Naviance makes college and career planning tools available to students and their parents. Additionally, Naviance CCLR Live offers many free courses to help students develop the skills needed to be successful after high school.
College & career readiness
College readiness refers to the knowledge, skills and behaviors a student should have after graduating from high school as they prepare to enter their freshmen year of college.
Are you ready for college?
College readiness assessments and the Texas Success Initiative (TSI)
The state of Texas requires that students take college readiness assessments to determine if they are ready for college before they can take any college classes. There are three college assessments that can determine a student’s level of college readiness:
Definitions of these tests can be found on the testing programs page.
Students who meet College Readiness standards established by the state of Texas can seamlessly transition to college without requiring remediation classes. Remediation classes cost students both time and money since they have to pay for courses that do not apply to a degree or certification before accessing the college-level classes they need to take.
Ready to test?
- Register for the SAT
- Register for the ACT
- TSI-A: Talk to your Success coach
- ASVAB: Talk to your counselor
There are plenty of tools to get ready for your tests. See our College test prep page for practice resources.
What scores are needed to be considered College Ready?
To be considered College Ready, students should earn the following scores on one of the college readiness assessments:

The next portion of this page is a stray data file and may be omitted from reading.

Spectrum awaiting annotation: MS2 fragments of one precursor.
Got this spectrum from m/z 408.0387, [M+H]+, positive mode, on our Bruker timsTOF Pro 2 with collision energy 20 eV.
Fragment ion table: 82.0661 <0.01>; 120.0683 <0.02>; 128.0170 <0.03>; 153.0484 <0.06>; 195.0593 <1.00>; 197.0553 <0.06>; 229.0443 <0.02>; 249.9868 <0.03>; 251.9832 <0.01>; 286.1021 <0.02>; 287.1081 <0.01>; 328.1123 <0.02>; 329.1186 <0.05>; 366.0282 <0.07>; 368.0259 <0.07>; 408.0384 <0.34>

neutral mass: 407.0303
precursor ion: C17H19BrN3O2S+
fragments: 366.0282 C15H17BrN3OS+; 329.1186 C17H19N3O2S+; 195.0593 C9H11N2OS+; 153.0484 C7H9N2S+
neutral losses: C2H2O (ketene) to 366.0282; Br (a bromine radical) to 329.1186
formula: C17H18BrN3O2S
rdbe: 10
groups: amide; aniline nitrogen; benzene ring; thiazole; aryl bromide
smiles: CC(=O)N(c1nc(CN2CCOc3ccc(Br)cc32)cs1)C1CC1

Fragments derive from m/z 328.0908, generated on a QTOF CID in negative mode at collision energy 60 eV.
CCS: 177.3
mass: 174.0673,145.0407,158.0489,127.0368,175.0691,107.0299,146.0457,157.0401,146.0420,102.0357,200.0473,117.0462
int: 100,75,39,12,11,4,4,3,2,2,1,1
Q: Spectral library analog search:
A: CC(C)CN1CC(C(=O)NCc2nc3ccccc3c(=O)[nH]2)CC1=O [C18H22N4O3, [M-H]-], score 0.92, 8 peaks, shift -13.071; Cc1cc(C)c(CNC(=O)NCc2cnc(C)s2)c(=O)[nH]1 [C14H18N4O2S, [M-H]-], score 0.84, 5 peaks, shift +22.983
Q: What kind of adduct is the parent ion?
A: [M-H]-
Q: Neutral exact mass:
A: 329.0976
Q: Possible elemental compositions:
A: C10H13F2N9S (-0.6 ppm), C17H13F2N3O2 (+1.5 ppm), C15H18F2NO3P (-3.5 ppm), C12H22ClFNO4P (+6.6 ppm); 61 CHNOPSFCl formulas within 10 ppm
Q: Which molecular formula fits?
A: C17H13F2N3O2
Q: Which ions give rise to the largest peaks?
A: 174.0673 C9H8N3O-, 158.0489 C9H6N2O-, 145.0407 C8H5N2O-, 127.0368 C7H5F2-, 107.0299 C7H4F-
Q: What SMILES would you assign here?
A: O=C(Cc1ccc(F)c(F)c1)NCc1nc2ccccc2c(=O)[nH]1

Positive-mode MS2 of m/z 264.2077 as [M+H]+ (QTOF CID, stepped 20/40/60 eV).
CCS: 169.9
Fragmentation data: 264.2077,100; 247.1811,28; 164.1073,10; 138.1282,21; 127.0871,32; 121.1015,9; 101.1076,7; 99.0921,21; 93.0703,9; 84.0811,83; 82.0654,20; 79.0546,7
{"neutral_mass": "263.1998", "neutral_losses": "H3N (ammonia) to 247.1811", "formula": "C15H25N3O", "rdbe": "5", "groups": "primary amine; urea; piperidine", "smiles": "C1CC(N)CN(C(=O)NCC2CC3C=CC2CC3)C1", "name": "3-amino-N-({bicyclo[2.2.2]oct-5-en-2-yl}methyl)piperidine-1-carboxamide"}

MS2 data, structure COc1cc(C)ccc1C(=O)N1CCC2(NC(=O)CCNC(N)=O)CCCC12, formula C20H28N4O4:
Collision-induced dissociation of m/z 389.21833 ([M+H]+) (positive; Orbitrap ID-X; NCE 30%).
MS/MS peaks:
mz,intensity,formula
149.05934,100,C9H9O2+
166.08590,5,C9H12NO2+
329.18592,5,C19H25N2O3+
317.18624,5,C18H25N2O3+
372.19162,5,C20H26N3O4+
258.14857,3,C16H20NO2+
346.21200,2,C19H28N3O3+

> 480 on Evidenced Based Reading & Writing
> 19 on English AND > 23 Composite Score
19+ on Mathematics AND 23+ Composite Score
> 340–390 on the multiple-choice Writing section AND a 4 on the essay
310–339 on the multiple-choice Writing section AND a score of 4, 5, or 6 on the ABE Diagnostic section, AND an essay score of 5
Included in verbal score
What is postsecondary education?
Postsecondary education happens after you graduate from high school. It doesn't always mean getting a bachelor's degree at a four-year college. Continuing your education looks different from person to person. Getting an associates degree or certification in your field is also a form of postsecondary education.
By 2020, 65 percent of all jobs will require some postsecondary education - Center on Education and the Workforce
This chart from the Bureau of Labor Statistics shows how your level of education can impact your potential earnings and possibility of unemployment.